Xylitol poisoning in cats

Xylitol is a sugar-substitute found in lots of human sweets, medicines and gums. It’s poisonous to dogs, but cats appear to be resistant to xylitol toxicity, except at very high doses.

Xylitol is a relatively common cause of nasty poisoning in dogs. This happens because xylitol triggers a sharp drop in blood sugar. But studies in cats suggest they don’t suffer the same reaction as dogs. Cats who eat large amounts of xylitol (more than 1.0g/kg) may show some drop in blood sugar, but it would be unlikely to cause symptoms. Cats are also much more discerning in their eating habits than dogs (or humans). And so are much less likely to eat anything containing a sugar substitute.


What is xylitol?

Xylitol is a versatile ingredient. It comes in granular form, just like sugar. It’s used to replace sugar in low-calorie and sugar-free versions of many commercial products.

Some facts about xylitol:

  • Contains 40% fewer calories than sugar.
  • Helps combat tooth decay. Xylitol prevents bacteria in the mouth from producing acid – the reverse of sugar.

Possible sources of xylitol poisoning:

  • Gum and sweets: a single stick of ‘sugar-free’ gum contains up to 1g of xylitol. Enough to poison a small dog.
  • Granules for use in tea, coffee or baking
  • Cakes, puddings, biscuits, peanut butter, sugar-free jams and spreads, pie fillings
  • Mouthwash, toothpaste, chewable vitamins, supplements, sugar-free liquids, and dispersible medicines such as pain-relievers (Calpol®), allergy medicines, sleeping aids, laxatives


Xylitol poisoning in cats: what would be the symptoms?

Symptoms of low blood sugar develop rapidly in xylitol poisoning, usually within 15-30 minutes of consumption. However, it may take up to 12 hours if xylitol is contained in a product that releases it more slowly (gum, for example). Symptoms would be those of low blood sugar (hypoglycaemia).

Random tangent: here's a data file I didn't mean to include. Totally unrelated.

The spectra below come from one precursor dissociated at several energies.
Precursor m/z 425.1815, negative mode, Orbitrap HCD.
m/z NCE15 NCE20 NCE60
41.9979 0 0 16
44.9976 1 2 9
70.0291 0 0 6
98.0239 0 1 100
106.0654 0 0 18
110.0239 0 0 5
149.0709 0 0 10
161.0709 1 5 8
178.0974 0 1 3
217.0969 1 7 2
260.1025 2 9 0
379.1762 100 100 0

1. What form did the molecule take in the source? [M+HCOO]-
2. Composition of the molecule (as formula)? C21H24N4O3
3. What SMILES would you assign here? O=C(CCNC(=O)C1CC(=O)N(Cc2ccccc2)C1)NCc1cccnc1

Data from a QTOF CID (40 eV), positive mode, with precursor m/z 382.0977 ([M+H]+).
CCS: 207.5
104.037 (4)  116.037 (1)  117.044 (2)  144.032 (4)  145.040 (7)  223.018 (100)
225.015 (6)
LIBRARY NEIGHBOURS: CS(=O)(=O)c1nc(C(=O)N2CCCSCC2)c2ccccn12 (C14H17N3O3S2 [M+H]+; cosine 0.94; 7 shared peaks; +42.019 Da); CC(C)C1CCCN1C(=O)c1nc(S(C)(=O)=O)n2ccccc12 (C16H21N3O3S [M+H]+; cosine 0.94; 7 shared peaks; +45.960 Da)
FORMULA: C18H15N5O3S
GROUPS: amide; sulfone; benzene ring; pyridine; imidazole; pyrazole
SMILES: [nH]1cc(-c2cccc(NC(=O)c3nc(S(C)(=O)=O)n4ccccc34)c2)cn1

What are the risks xylitol poisoning in cats?

Cats have little appetite for sweet things, so the risk of xylitol poisoning in cats is low. However, there are always exceptions! And it’s also not impossible that individual cats may be unusually susceptible to the effects of xylitol on blood glucose.

Are other sugar substitutes and artificial sweeteners likely to be poisonous to cats?

  • Steviol, maltitol, sorbitol, sucralose and saccharin are not dangerous to cats.
  • Very high levels of consumption may trigger tummy upsets.

Are humans or other pets at risk of xylitol poisoning?

Xylitol is not poisonous to humans. In fact, it’s widely used because of its perceived health benefits to humans.

Dogs are much more at risk of poisoning than cats.


How would vets diagnose xylitol poisoning in cats?

Vets usually diagnose xylitol poisoning from an owner’s report of what their cat has eaten and the symptoms of low blood sugar. A simple blood test would confirm if your cat had low blood glucose.

Vet treatment

How would vets treat xylitol poisoning in cats?

There are no cures for or antidotes to xylitol poisoning. And xylitol is absorbed into the body very rapidly after it’s eaten. If your cat eats something they shouldn’t, your vet can give them an injection to empty their tummy by making them sick (emesis). This can help minimise absorption and ill effects. But it only helps if the injection is given very quickly. It’s too late if symptoms have already developed.

Treatment for low blood sugar effects:

  • Admission to a vet clinic for intensive treatment and monitoring as an in-patient.
  • Fluids containing sugar (dextrose) given into your cat’s veins.

Home treatment

Xylitol poisoning in cats: how you can help at home

If you suspect your cat has eaten something containing a lot of xylitol:

  • Call your nearest vet immediately
  • Give them honey, jam or sugary water if they start to show symptoms but can safely swallow
  • Smear jam or honey on gums if swallowing is risky
  • Always take the packaging or a photo of the ingredients of what your cat has eaten to show your vet


How to prevent any risk of xylitol poisoning in cats

  • Keep all human foods, sweets and medicines out of reach, sight and smell of cats
  • Dental care products, such as mouthwashes, rinses and water additives for cats may all contain xylitol as an active ingredient. These are perfectly safe if you follow manufacturer’s directions carefully for correct dilution and use.

When to worry

When to worry about xylitol poisoning in cats

If your cat could have eaten anything containing xylitol and shows any of the following symptoms, call a vet without delay:

  • Looking unsteady or unable to stand
  • Is having seizures
  • Has collapsed or is unresponsive


Joii can help with:

  • 24/7 advice if your cat eats something it shouldn’t
  • Safe effective use of dental care products for cats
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